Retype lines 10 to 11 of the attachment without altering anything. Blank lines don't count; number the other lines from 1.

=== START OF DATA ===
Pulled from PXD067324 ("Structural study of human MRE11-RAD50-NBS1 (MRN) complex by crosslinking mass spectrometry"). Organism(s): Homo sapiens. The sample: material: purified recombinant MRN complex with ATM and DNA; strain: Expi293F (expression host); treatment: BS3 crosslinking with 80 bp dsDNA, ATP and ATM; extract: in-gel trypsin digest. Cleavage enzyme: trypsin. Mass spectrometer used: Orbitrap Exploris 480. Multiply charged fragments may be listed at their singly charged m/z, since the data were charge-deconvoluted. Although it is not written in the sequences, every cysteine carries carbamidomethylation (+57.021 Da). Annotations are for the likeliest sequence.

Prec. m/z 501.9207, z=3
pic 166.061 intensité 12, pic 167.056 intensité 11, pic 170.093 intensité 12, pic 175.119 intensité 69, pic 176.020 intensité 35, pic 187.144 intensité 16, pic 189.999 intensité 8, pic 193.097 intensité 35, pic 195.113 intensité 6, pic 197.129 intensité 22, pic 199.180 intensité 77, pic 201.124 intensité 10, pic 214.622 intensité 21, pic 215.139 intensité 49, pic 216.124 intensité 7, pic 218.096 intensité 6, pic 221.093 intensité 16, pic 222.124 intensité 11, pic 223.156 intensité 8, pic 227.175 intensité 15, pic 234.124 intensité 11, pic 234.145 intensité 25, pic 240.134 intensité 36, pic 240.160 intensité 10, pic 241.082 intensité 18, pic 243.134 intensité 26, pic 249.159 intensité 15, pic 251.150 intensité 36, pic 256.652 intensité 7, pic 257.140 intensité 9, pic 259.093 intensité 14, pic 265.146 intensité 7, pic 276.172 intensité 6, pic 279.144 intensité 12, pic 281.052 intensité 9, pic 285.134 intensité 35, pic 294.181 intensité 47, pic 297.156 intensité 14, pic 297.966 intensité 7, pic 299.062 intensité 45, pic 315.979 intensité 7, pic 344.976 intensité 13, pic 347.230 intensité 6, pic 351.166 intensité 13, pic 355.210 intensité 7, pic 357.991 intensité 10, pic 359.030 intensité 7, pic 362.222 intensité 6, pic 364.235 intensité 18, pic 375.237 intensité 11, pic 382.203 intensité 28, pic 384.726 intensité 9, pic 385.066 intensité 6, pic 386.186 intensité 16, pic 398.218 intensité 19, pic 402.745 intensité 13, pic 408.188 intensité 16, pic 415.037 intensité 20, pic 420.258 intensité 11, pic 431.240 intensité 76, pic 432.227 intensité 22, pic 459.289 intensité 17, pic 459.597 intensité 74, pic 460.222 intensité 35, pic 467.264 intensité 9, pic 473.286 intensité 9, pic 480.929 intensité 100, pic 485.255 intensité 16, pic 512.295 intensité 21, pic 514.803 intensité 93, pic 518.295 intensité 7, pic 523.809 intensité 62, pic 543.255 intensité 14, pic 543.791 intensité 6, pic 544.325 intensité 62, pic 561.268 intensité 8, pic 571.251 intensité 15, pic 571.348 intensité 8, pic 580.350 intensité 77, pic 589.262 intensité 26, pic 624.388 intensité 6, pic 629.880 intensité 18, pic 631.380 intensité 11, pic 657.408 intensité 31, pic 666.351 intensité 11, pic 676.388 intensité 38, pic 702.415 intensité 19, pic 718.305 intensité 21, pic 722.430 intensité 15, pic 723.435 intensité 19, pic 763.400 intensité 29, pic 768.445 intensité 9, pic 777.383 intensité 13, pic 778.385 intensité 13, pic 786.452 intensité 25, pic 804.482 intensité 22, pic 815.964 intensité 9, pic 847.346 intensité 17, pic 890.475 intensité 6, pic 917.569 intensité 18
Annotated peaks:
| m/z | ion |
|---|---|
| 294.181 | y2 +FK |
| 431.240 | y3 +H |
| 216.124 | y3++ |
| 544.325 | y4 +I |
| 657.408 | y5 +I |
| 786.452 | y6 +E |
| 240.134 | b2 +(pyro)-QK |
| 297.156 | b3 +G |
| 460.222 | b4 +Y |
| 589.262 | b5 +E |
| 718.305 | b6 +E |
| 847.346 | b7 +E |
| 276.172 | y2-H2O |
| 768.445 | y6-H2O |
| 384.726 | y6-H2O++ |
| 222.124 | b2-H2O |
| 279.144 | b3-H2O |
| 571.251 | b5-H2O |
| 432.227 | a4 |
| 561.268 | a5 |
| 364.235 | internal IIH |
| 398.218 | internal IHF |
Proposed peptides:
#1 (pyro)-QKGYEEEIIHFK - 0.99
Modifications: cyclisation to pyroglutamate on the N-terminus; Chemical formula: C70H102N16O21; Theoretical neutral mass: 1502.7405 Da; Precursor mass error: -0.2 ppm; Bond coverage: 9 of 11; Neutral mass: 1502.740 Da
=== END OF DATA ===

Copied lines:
| 544.325 | y4 +I |
| 657.408 | y5 +I |